Someone once said that with the internet, you don’t need anyone else. Something similar could be said of living on the consulate compund in Calcutta. We’ve got it all there, and if it’s not there it will come to you just by calling. In this job in this place I find it actually more difficult to do things for yourself. Someone will open the door for you, the laundry magically appears folded and clean, you can’t possibly walk by the guard’s booth without having to reply “Good Morning” to the greeting you’ve just received. TV not working?, just call and they’ll come change the jack on your outlet from 110v to 220v.
There are jobs upon jobs, too. Many seem to present an opportunity for someone to engage their body and mind in some trivial task, for money of course. I went for a haircut at the local salon just down the street — Habib’s. I was given a shampoo, then spent the next 20 minutes getting my hair cut by committee. One young fellow actually cut my hair and chatted amiably with me in English after asking, “You don’t speak Hindi, Sir? (Nah, sucka, just for 10 weeks this summer…) By his side was the guy armed with a brush to periodically dust the hair trimmings from my face, and playing yes-man to his musings. Third was the poor guy who waited for my hair to fall or to be brushed onto the floor, where he would dutifully sweep it away.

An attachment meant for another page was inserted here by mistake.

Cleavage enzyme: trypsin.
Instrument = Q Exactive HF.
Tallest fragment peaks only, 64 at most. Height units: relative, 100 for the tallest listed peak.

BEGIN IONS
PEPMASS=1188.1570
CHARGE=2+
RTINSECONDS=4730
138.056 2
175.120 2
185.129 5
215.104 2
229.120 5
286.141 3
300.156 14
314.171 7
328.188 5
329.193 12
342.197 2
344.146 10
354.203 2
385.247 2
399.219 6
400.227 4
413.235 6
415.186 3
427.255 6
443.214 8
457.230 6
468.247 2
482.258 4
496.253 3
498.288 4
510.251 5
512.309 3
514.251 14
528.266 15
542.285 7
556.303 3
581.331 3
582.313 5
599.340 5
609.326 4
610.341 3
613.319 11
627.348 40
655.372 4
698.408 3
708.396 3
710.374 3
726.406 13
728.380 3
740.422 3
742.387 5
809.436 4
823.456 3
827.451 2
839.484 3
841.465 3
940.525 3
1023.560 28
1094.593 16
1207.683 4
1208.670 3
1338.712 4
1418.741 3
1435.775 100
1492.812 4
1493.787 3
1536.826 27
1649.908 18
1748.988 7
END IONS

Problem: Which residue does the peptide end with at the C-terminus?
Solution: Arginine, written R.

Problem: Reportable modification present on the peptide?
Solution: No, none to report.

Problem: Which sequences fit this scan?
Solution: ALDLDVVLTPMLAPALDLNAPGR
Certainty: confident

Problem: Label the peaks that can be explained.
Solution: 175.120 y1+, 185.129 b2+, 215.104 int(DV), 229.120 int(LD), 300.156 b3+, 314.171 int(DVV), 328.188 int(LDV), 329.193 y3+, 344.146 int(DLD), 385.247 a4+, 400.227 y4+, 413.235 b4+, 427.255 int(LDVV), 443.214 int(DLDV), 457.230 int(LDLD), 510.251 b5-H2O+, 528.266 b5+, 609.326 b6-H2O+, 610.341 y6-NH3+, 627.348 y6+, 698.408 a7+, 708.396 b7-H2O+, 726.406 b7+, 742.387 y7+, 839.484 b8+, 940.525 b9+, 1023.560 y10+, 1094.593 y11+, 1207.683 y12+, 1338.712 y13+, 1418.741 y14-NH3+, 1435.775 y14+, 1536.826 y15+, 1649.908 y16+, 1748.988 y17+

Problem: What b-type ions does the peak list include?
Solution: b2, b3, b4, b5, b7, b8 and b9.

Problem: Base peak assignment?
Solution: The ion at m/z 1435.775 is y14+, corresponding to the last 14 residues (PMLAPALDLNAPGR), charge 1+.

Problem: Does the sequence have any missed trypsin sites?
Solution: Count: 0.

A hierarchy. Again. In India. What a surprise. I can’t help feeling that on one level India is all about social order — how to organize it, but even more importantly, how to keep it from getting out of control. And there are moments when it seems like it’s going to descend into chaos in an instant, but then, like all traffic jams here, something shifts (a small little something, maybe a scooter) and the country goes on, held together with bailing wire and betel-flavored chewing gum